3. Two years after his return, Banks paid £10,000 for himself and a team of nine to join Captain James Cook on his voyage to the South Seas to observe the transit of Venus, monitor British rivals and their quest for colonies, as well as secret orders to find Terra Australis.
4. April 17 1770 was the day Terra Australis land was first sighted. At one time this continent was to be named Banksia, but this didn't happen. However, Banks was so impressed by the abundance of plants, including species of the genus Banksia, at one location that he named the area Botany Bay.
5. Examples of plants introduced by Joseph Banks include: Banksia integrifolia, Callistemon citrinus, and the flame tree Brachychiton acerifolia

For more information see the video below form the Natural History Museum:

Resources:
Musgrave, T. (1998) The Plant Hunters, London, The Orion Publishing Group

22 August 2013

Common Fox Spider - Alopecosa pulverulenta

Date Photographed: 15/06/2013
Location: St. Giles, Stanton St. Quintin
Resources: http://www.naturespot.org.uk/species/common-fox-spider
Notes: Identified as male common fox spider. Thanks to users at Wild About Britain for ID assistance.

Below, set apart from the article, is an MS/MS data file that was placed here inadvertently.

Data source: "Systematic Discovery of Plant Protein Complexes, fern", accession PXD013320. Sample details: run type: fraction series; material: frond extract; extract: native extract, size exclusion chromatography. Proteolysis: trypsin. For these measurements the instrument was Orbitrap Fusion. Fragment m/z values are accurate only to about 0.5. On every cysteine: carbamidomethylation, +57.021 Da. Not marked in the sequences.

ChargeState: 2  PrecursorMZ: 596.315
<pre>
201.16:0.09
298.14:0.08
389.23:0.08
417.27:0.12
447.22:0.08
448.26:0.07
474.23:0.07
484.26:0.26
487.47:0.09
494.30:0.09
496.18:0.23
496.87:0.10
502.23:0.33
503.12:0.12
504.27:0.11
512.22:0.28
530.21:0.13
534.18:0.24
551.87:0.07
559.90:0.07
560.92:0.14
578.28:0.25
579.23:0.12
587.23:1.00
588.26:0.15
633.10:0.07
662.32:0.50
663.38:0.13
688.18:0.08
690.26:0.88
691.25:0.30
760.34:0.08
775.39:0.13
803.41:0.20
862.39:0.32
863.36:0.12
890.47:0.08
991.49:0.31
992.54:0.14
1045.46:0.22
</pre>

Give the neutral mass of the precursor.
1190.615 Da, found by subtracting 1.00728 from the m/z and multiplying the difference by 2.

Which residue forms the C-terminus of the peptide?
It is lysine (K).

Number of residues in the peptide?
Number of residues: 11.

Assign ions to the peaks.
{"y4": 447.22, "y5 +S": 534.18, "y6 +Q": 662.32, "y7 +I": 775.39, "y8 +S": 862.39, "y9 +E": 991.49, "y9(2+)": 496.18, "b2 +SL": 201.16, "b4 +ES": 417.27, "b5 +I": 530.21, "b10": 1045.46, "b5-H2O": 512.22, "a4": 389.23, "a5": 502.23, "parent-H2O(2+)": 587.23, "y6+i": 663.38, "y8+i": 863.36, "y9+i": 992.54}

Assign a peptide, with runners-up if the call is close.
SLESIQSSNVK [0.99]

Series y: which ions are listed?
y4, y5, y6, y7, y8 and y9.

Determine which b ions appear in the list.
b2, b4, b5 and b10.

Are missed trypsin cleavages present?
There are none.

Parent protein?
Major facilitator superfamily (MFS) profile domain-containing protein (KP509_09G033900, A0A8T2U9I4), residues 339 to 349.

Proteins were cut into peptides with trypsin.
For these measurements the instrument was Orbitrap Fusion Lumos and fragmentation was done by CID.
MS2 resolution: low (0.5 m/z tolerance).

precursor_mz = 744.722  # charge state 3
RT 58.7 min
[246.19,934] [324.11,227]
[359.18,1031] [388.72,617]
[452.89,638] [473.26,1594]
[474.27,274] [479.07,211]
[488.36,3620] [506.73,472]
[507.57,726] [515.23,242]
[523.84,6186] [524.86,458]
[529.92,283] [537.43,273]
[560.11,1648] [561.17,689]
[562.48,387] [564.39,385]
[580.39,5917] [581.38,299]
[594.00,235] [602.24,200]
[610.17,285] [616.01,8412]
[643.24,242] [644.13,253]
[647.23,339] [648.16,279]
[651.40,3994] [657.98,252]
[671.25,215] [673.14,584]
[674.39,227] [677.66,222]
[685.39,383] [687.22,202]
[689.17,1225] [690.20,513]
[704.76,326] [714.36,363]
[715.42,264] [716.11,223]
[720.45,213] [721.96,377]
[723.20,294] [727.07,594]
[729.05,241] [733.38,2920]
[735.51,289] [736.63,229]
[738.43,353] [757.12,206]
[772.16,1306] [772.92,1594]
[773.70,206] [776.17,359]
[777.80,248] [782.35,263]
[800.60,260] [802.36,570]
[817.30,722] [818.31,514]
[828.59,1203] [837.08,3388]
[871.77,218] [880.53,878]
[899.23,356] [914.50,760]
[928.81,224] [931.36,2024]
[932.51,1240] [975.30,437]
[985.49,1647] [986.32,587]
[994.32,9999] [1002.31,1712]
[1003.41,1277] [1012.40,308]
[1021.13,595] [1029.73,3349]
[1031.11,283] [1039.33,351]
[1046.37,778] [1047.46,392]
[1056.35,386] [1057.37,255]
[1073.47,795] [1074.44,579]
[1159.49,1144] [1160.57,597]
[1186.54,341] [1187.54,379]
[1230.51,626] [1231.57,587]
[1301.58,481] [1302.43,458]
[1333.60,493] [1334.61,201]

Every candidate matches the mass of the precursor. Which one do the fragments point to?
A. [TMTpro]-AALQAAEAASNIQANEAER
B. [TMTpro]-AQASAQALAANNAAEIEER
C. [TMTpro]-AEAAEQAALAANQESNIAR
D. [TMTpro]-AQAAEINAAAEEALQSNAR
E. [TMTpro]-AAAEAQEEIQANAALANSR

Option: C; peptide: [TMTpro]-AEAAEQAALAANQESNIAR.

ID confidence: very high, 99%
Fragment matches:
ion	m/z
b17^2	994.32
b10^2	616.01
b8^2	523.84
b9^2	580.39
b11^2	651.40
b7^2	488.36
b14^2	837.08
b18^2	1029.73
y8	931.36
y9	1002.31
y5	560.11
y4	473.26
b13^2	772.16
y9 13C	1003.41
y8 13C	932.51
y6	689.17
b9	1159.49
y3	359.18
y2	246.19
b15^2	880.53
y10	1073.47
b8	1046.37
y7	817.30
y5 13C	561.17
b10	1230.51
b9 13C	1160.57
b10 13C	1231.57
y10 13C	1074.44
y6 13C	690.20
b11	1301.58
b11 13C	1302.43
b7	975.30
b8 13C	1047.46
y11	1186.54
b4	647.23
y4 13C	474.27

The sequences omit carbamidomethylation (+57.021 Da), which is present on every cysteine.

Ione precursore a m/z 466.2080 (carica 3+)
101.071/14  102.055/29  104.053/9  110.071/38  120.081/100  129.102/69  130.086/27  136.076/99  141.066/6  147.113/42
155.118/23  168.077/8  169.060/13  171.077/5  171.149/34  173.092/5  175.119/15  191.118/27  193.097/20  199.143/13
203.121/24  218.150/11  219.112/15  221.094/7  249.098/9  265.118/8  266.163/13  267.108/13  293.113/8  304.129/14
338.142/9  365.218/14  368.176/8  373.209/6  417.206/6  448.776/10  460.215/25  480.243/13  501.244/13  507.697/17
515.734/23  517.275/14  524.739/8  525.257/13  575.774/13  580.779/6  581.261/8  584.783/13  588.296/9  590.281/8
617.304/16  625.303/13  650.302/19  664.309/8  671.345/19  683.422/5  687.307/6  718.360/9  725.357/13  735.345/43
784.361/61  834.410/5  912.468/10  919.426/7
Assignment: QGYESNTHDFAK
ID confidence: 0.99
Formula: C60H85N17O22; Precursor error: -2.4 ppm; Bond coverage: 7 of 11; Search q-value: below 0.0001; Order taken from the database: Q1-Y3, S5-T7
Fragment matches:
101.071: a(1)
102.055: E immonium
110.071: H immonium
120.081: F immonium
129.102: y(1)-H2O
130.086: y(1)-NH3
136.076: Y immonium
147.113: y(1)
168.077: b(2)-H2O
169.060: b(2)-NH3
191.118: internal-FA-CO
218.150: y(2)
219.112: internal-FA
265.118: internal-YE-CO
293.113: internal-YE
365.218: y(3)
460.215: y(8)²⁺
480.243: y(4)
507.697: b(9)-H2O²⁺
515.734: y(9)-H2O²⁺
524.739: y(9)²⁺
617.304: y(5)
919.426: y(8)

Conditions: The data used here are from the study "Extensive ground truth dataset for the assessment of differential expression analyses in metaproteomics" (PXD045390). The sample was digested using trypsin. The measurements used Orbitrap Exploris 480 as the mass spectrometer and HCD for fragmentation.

21 August 2013

Early Bumblebee - Bombus pratorum

Date Photographed: 15/06/2013
Location: St. Giles, Stanton St. Quintin
Resources: http://www.naturespot.org.uk/species/early-bumblebee
Notes: Identified as a  male Bombus pratorum.
Thanks to users at Wild About Britain for ID assistance.

20 August 2013

Zebra Spider - Salticus scenicus

Date Photographed: 22/06/2013
Location: Tower Road, Melksham
Resources: http://www.bbc.co.uk/nature/wildfacts/factfiles/350.shtml
Notes: This is a really small spider, around 5mm. It is noted for the ability to jump at prey and also, seemingly, its awareness of humans. I noticed that it raised up towards me a few times while I was taking these photos.

19 August 2013

Hedge Woundwort - Statchys sylvatica

Date Photographed: 23/06/2013
Location: Westbrook, Wiltshire
Resources: http://www.naturespot.org.uk/species/hedge-woundwort

16 August 2013

Ivy on Walls - My Thoughts on the management of ivy

This post follows the post I wrote about the Ivy on Walls project, which can be found here. Needless to say I was very excited by the results as they seem to show that as long as the structure that the ivy is growing on is in good condition, the ivy can be beneficial. With ivy in our living churchyard in mind, I wrote the following thoughts:

  1. Ivy is a great educational tool due to it displaying dimorphism of leaves; the juvenile and adult. As well as its’ approach to maturity, the climbing with rootlets and then the change to a shrub-like plant upon maturity.
  2. Ivy flowers and fruits late in the year. It can provide food for pollinators (insects) and seed dispersers (birds) at a time when other food is short.
  3. The ivy canopy can also be used by invertebrates for shelter.